We folk in the UK have a bit of a problem when it comes to looking at the twists and turns of Trump's temporary travel ban directive. It is that few of us are familiar with the complexities of American governance. Most people in the UK have a hard time working out the complexities of governance here. This is not helped when the whipping system used by the major parties in Parliament seems to now be optional in the Labour Party.
Take for instance the use of the Presidential Directive. This is a decree associated with national security. There are also Executive Orders. Both of these are made by the President without any scrutiny by the legislature, although they may be challenged in the courts. Perhaps the closest we have here to these are exercises of the Royal Prerogative or Orders in Council. Or perhaps not. Someone send for Professor Vernon Bogdanor.
There is one Executive Order that is exercising the liberati at present, and that is President Trump making good on an election pledge to temporarily limit travel from some mainly-Muslim countries. Demonstrations have taken place. The order has been challenged in the courts. This is despite the fact that Trump actually has the legal right to prevent entry under 8 U.S. Code § 1182 (f) that states:
"Whenever the President finds that the entry of any aliens or of any class of aliens into the United States would be detrimental to the interests of the United States, he may by proclamation, and for such period as he shall deem necessary, suspend the entry of all aliens or any class of aliens as immigrants or non-immigrants, or impose on the entry of aliens any restrictions he may deem to be appropriate."
The law notwithstanding, Trump still has a fight on his hands. His Executive Order has been repeatedly struck down in Federal Courts. The current composition of the Supreme Court is a tie between conservatives and liberals. There is an unfilled vacancy, which is in the gift of the President, subject to congressional ratification. If there is a tie in the Supreme Court over the constitutionality of the ban, then the decision of the lower court prevails. So it appears that Trump will be prevented by the courts from fulfilling a version of the promise he made to the electorate. Incidentally, Trump's Executive Order has been found to be popular in opinion polls conducted in the USA and Europe. However, courts are not concerned with popularity, just the law.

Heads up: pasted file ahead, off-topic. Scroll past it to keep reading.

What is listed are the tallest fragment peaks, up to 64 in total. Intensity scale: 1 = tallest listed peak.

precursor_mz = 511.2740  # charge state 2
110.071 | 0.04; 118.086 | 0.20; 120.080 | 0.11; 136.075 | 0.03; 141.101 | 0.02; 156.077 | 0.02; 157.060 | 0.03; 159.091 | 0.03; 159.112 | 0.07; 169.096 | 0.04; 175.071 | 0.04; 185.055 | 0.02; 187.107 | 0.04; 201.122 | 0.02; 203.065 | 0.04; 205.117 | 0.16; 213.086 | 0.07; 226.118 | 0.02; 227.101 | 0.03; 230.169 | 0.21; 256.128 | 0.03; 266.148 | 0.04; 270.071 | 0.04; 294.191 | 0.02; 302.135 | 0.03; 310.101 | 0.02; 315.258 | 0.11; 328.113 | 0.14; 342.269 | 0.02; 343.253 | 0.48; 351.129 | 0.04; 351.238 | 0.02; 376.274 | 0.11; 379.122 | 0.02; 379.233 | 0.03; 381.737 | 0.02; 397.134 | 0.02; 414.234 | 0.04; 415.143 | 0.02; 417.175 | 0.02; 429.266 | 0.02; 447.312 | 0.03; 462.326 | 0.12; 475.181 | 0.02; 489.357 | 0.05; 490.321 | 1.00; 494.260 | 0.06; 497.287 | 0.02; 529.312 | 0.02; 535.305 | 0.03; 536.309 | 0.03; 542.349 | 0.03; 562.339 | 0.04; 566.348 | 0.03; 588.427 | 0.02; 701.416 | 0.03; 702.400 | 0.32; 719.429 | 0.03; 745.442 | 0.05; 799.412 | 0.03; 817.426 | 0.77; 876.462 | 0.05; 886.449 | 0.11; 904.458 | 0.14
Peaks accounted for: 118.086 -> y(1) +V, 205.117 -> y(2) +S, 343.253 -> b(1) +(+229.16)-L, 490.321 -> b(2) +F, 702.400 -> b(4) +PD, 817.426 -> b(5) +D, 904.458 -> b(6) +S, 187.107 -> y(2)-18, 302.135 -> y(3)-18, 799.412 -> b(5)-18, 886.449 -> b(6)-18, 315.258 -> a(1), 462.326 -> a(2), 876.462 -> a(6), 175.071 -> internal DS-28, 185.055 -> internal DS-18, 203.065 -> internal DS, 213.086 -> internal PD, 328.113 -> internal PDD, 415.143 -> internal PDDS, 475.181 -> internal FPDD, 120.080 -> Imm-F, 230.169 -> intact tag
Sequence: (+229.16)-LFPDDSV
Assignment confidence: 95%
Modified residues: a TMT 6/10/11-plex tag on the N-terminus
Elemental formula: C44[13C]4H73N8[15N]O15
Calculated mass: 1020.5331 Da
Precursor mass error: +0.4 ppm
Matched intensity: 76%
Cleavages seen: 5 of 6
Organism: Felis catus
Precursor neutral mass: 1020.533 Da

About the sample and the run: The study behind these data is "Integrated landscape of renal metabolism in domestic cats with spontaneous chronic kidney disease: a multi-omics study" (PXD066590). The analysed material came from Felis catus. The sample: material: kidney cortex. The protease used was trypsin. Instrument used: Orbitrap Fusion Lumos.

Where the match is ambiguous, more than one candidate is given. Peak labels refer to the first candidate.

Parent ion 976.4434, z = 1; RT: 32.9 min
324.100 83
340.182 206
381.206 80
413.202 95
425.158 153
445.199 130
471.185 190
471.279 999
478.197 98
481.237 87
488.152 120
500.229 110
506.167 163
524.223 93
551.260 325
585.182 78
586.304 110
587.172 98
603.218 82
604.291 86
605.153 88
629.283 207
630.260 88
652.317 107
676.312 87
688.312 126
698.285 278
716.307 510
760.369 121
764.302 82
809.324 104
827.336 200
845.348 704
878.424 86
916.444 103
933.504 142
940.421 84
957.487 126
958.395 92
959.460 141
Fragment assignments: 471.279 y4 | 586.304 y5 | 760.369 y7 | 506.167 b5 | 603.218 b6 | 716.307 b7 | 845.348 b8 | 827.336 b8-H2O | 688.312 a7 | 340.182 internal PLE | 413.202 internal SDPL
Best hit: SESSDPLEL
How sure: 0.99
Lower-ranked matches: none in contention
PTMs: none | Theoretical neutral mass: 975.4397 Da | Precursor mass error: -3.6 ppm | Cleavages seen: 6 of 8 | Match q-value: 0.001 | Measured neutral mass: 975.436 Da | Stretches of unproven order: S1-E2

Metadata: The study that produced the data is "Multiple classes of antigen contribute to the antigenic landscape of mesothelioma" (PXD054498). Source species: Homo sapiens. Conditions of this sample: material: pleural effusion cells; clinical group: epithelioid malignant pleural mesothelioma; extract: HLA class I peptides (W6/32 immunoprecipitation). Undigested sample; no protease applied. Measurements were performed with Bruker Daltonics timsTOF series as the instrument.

There are three possible outcomes that should be considered. Of the three Trump comes out well in two of them when he is thwarted.
In the first, the order is struck down. There is an atrocity. One or more of the perpetrators hail from one of the countries named in the travel ban. Trump is vindicated. There is less, if any, opposition to a new ban. The protesters and the judges are seen to have blood on their hands.
In the second, the order is still struck down. There are no atrocities, or if there are, they do not involve any person from any of the named countries. Trump is still vindicated. His desire for an order can be interpreted as deterring nationals from the named countries from committing an atrocity on US soil lest they play into Trump's hands by proving his point for him. Trump has successfully shut off terrorists from from their major sources just by signing a piece of paper, even if it has not been implemented.
In the third, the order goes through. It has no effect. There is an atrocity on US soil, committed all or in part by people from countries subject to the travel ban. Trump's policy has failed to protect American citizens.
There is also a fourth where the ban is in force and there are no atrocities. This is Trump getting the outcome he wants. But I should like to focus on the first three.
Of the first three, there is only one case where Trump looks bad and this is where the protesters do not get their way. Even if Trump loses the court cases, he can come out of this looking good and his opponents will look from bad to terrible. Trump is trying to save lives, he can say, and the terrorists have either been deterred by his words alone or encouraged by those of his political opponents.
Trump's opponents by their protesting are preventing a President they hate from getting enough rope to hang himself in two out of the three cases. This is political Monty Hall Problem, where a game show host has an expensive car hidden behind one of three doors. The contestant chooses a door. The host opens a different door that shows a goat behind it. Should the contestant stick with the door they first chose or choose the remaining closed door? The answer is counter-intuitive. It is not a fifty-fifty choice.
Trump's opponents are sticking with the first door, which is the losing option. They are refusing to allow Trump to fail by using the courts to prevent him implementing one of his key pledges. They are deliberately stacking the odds against themselves by their instant protests. Their best option is to let the lawfully-elected President govern the country possibly to prove them right. At present they are using ideology to play with the lives of their fellow citizens and risk getting the political equivalent of a goat for their troubles.